Good things come in big packages, right?
Several companies, such as Logitech and Otterbox, make keyboards and cases specifically for this model. And hell has officially frozen over now that IBM has developed myriad iOS apps and services, including one that is intended to provide enterprise-quality support for the iPhone and iPad.
Clearly, the iPad Pro has become a desirable office product. In some ways, this is the device that makes the most sense for some business users -- even more than a MacBook, an iPhone or a smaller iPad. The iPad Pro is more portable than a laptop yet fast enough for enterprise apps, has a big enough screen for stunning sales demos, boasts a 10-hour battery life and supports genuinely useful keyboard cases including Apple's own Smart Keyboard. There's even a stylus called the Apple Pencil for taking notes at meetings.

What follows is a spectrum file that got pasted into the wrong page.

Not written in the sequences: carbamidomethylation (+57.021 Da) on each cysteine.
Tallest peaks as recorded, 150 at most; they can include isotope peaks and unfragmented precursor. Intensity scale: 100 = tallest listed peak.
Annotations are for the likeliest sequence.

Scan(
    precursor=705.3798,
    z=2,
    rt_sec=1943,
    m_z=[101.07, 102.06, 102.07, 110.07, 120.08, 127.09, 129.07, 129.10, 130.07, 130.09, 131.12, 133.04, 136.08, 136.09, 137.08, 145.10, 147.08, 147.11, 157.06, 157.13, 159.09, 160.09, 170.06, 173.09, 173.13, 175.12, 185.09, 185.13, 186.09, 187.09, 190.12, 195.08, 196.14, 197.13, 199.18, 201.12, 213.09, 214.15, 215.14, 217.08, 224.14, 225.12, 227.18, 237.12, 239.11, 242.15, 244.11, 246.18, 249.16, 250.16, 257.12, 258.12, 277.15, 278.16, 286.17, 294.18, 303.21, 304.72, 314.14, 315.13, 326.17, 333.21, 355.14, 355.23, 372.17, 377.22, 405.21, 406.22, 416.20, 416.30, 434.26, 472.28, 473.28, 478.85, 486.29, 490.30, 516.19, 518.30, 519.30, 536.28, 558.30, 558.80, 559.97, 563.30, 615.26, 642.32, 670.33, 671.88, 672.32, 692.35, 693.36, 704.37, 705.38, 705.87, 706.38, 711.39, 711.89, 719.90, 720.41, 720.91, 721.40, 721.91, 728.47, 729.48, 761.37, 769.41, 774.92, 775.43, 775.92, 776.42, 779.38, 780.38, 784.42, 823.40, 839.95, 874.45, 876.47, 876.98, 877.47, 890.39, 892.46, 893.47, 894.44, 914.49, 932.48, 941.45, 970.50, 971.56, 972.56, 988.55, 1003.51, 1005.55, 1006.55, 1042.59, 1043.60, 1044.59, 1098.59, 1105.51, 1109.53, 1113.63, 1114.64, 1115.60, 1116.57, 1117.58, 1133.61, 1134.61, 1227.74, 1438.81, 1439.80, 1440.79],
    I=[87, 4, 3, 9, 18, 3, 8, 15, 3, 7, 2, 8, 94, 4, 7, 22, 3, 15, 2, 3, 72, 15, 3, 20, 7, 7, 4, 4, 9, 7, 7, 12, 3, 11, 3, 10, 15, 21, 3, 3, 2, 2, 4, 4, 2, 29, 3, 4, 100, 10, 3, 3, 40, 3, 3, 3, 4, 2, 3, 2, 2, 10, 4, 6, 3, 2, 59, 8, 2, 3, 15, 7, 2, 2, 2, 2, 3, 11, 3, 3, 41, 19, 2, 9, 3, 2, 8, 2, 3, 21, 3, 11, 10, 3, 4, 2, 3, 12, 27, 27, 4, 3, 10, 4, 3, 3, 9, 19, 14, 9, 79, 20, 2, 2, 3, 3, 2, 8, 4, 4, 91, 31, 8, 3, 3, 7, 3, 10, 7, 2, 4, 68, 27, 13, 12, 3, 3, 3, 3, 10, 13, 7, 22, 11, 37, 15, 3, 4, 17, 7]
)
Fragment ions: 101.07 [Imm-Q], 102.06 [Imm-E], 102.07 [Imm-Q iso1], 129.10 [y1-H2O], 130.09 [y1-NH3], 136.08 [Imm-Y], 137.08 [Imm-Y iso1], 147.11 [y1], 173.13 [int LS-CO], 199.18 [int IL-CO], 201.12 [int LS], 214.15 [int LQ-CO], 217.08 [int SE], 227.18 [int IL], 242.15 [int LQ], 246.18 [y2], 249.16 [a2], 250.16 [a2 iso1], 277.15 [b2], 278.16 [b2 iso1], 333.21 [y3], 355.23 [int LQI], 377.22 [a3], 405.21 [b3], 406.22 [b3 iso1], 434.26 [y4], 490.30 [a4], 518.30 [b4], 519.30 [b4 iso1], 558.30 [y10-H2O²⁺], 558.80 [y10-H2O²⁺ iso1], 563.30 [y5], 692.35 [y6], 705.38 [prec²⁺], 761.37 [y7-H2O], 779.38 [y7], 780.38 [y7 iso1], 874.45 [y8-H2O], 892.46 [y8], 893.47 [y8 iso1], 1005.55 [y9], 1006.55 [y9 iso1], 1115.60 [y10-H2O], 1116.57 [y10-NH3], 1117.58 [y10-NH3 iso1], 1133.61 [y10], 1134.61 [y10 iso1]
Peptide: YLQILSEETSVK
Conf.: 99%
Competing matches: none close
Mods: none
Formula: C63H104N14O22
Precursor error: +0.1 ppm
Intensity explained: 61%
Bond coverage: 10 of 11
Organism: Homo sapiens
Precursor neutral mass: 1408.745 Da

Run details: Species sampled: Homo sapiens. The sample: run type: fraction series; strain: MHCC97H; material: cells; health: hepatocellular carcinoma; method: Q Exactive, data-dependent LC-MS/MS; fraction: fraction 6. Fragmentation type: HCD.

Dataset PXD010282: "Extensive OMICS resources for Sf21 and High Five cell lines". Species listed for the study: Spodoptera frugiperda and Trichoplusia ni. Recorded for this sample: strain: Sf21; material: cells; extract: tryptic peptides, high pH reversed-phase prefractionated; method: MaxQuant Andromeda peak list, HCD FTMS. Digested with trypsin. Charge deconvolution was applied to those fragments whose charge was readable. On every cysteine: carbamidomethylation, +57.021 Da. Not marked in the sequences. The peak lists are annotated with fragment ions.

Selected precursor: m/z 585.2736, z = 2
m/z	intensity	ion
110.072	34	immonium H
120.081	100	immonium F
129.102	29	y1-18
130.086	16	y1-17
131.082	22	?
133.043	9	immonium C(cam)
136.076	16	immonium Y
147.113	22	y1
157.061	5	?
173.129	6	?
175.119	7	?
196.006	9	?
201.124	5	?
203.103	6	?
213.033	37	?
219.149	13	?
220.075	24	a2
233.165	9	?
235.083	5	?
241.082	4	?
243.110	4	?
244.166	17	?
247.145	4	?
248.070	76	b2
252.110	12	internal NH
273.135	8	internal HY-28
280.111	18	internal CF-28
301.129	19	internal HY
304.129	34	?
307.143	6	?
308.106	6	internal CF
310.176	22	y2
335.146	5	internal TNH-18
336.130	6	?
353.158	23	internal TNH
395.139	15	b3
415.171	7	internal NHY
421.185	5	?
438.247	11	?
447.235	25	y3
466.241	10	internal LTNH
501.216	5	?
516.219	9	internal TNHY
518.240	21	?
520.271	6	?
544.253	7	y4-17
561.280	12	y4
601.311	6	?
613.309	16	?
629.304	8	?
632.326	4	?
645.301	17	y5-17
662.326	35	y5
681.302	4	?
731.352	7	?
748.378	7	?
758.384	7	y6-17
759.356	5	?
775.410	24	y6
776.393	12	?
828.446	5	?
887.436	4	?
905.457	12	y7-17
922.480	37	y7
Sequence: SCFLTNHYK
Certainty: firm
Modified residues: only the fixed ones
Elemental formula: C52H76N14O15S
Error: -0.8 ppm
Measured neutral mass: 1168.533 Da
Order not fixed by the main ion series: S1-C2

All this is not lost on business executives, who may be clamoring for an iPad Pro. The question is: How do you make sure your organization deploys the device effectively? I asked two industry experts to weigh in with some tips to consider before releasing the device into the wild.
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